Did anyone go to the London Book Fair this week? I'd never been before and was curious to know what it was like and whether it was mainly for agents and publishers or whether it was useful for authors too.
So, teaming up with author Karen King, we set off last Wednesday for a day out in London at the famous book fair. Like me, Karen hadn't been before either, so we'd made up our minds that even if we felt like outsiders, we'd enjoy our day out in London regardless.
It turned out however to be an excellent day, perfect for networking and seeing what opportunities there are for writers. Obviously a lot of authors aren't interested in working with publishers, but I'm always on the look out for writing opportunities and will gladly write what needs to be written if it will help pay my bills.
The first thing we noticed was that there was a real buzz as you walked up the steps to Earls Court, with everyone keen to get in and start exploring. At one point we bumped into a fellow member of the SWWJ (Society of Women Writers & Journalists) who was a seasoned attendee at the LBF. She commented that the atmosphere of the event was always a good indicator of the publishing world at the moment, and her opinion was that things were pretty optimistic.
What surprised me was the massive number of publishers and book packagers who I'd never heard of. And taking the bull by the horns, Karen and I got into conversations with many of these, who seemed very interested to hear what sort of things we wrote about, and didn't mind telling us what their requirements were.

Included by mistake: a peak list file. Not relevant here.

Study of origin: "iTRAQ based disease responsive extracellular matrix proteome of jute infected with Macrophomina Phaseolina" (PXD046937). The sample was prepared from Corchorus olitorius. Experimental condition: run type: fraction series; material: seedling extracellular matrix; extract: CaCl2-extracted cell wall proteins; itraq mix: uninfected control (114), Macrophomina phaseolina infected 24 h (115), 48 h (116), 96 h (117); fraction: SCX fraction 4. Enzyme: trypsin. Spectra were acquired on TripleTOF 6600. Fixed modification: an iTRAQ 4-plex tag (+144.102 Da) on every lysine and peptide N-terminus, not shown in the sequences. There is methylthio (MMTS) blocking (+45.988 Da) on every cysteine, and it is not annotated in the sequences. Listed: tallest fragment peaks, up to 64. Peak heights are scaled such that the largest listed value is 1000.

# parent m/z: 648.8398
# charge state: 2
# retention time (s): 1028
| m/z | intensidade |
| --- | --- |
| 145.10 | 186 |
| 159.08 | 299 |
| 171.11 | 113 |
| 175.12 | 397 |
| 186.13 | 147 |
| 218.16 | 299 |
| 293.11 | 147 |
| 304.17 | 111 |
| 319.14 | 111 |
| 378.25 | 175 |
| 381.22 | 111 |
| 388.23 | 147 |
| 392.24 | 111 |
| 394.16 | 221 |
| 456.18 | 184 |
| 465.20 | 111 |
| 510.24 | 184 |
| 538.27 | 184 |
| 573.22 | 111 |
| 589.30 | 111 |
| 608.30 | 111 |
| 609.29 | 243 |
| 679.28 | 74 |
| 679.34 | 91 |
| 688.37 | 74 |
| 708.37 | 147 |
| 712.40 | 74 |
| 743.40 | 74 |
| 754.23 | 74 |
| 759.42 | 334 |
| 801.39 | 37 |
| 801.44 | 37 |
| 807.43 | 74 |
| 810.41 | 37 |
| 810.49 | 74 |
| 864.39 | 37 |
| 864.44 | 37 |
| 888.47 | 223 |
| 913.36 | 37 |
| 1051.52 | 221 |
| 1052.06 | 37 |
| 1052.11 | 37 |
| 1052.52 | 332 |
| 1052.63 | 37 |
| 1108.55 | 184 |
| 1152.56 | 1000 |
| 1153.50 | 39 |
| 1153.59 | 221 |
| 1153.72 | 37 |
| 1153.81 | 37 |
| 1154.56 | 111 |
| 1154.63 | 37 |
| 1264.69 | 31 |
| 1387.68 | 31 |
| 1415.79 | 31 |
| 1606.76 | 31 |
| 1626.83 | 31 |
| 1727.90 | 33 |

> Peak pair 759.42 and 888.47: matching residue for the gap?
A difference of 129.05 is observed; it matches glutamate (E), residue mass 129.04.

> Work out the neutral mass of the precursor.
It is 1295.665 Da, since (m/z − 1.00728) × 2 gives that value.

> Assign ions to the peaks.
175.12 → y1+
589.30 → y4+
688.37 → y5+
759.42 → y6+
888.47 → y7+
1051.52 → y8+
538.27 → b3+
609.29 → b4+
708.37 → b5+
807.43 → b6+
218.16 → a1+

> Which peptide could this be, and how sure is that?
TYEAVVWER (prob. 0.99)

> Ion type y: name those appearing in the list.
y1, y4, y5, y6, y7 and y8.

Not once did anyone ask if we were agented, and very few said that their books were written in-house. Apart from one scheduled meeting that Karen had with a publisher, we hadn't set up any other meetings beforehand, yet got to chat to over a dozen different publishers, packagers and editors.
Had to laugh at one point – or rather everyone laughed at me. We were approached by a young man in chefs whites that were splattered in (fake) blood, offering bags of disgusting-looking horror sweets. He was enthusing about Haute Cuisine – a restaurant with a yeuky difference! (I won't go into details). Somehow, I slipped into food-writer mode and asked him where the restaurant was and when it was opening. In my head I was at the Good Food Show suddenly. After everyone had fallen about laughing, I was loudly reminded that he was promoting a new book – it wasn't real! Doohh!!
Hurrying on, we squeezed into one of the many seminars going on. This was a Kindle Direct Publishing talk on the theme of Success. Judging by the packed room, it was clear that self publishing was being taken very seriously.
|Packed room for the Kindle Direct Publishing talk|
Two two top ranking kindle authors were talking, Rachel Abbott whose book Only the Innocent reached the #1 position in the UK Kindle Store (paid) in three months and stayed there for four weeks; and author Polly Courtney who has successfully published six books. They were talking about self promotion. Here's a few tips from them: